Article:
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Tunisia: President Saied's ex-chief of staff calls out ‘losers’ running country post-coup

Nadia Akacha says while July 2021 power grab still necessary, it was captured by someone who had 'no honour, no religion, no patriotism'
A Tunisian child waves the national flag during a demonstration to mark the 11th anniversary of the start of the 2011 revolution, on 17 December 2021 (AFP)

Tunisian President Kais Saied's former chief of staff has fiercely criticised her ex-employer and his allies' governance of the country following the July 2021 power grab, branding them a “group of losers who do not understand anything”.

In a Facebook post on Monday, Nadia Akacha, who now lives in Paris, still spoke highly of last year’s coup, describing it as a necessary act to set the country on a “national democratic process” and "build a state of law".

“Unfortunately this moment and this path were seized by someone who has no honour, no religion, no patriotism,” she continued, in a thinly veiled reference to Saied.

"And by a group of losers who do not understand anything other than mastering vulgarity, distortion and deception.”

Akacha stepped down from her role as chief of staff in January, citing "fundamental disagreements" with the administration as the president's post-coup policies faced growing criticism.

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Citing informed sources, the London-based news outlet Arabi21 reported that Akacha's resignation was due to army chief of staff Mohamed El Ghoul rejecting her request to arrest parliament speaker and Ennahda party leader Rached Ghannouchi.

Saied seized power in Tunisia in July 2021, dismissing the government and suspending parliament in moves denounced by his opponents as a coup.

Two months earlier, Middle East Eye had revealed that Akacha's office had a copy of a plan for Saied to take these very steps and declare a "constitutional dictatorship", which the authors of the document said would be a tool for "concentrating all powers in the hand of the president of the republic."

Saied cited skyrocketing unemployment, rampant corruption and the coronavirus pandemic as reasons for his power grab.

But Tunisia remains in a morass and a lack of concrete action has seen many supporters of his move become critical of the president and his policies.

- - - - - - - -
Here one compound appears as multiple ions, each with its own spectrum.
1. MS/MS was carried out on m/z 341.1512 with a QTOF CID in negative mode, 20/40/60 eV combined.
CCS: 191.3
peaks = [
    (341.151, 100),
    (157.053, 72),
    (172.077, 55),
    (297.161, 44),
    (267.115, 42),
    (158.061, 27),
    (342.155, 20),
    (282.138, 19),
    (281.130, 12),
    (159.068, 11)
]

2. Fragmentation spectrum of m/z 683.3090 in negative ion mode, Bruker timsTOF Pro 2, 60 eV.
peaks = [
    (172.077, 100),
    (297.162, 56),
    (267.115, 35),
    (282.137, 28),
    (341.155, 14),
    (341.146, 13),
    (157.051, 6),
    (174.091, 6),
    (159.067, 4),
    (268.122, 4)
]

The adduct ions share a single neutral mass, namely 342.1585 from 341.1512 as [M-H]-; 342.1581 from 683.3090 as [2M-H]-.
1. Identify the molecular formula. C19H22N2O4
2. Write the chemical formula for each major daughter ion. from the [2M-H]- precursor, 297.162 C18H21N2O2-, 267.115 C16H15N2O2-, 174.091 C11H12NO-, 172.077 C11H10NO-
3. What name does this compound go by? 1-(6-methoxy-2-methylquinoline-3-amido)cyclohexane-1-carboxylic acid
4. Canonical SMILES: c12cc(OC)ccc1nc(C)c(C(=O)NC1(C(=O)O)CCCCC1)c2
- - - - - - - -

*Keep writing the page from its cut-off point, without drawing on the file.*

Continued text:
'The president's commission'

Saied seized control of the country's electoral commission on Friday, saying he would replace most of its members, in a move that many fear will entrench his one-man rule.

The president, who says his actions were both legal and necessary to save Tunisia from an "imminent threat", is rewriting the democratic constitution introduced after the 2011 revolution, and says he will put it to a referendum in July.

In his decree on Friday, Saied said he would select three of the existing nine members of the electoral commission (ISIE) to stay on, serving in a new seven-member panel with three judges and an information technology specialist.

The judges would be selected by the supreme judicial council, a body he also unilaterally replaced this year, in a move seen as undermining the independence of the judiciary.

Tunisia's electoral commission head Nabil Baffoun told the Tunisian radio station Mosaique FM that Saied's decree was a blow to the democratic gains of the country's 2011 revolution.

"It has essentially become the president's commission," he said.

Baffoun had angered Saied by criticising his plans to hold a referendum and a later parliamentary election, saying such votes could only happen within the framework of the existing constitution.

"I have felt disappointment since 25 July," he said, "and I was adamant that I would not get involved in this path; but I have to, because the things that were achieved since 2011 are beginning to crumble."

Monica Marks, a Tunisia expert at New York University in Abu Dhabi, said she was shocked at the speed at which Saied had tightened his grip on power.

"Saied's decision to recompose ISIE, Tunisia's elections organising commission - which had been a hallmark achievement of its post-2011 democratic transition - extends his white-knuckled grasp over what were Tunisia's hard-won independent institutions. Another sad day for Tunisia," she said on Twitter.

While Saied has focused on restructuring Tunisian politics, a looming economic crisis threatens to unravel his plans, as the government struggles to finance its 2022 deficit and repay debts.

"The biggest threat to Saied remains Tunisia's economy, which sinks to increasingly dire lows in absence of any effective leadership. But whether enough Tunisians recognise this and rise up in time to stop KS from remaking [an] entire political system in his image is uncertain at best," Marks added on Twitter.

This article is available in French on Middle East Eye French edition.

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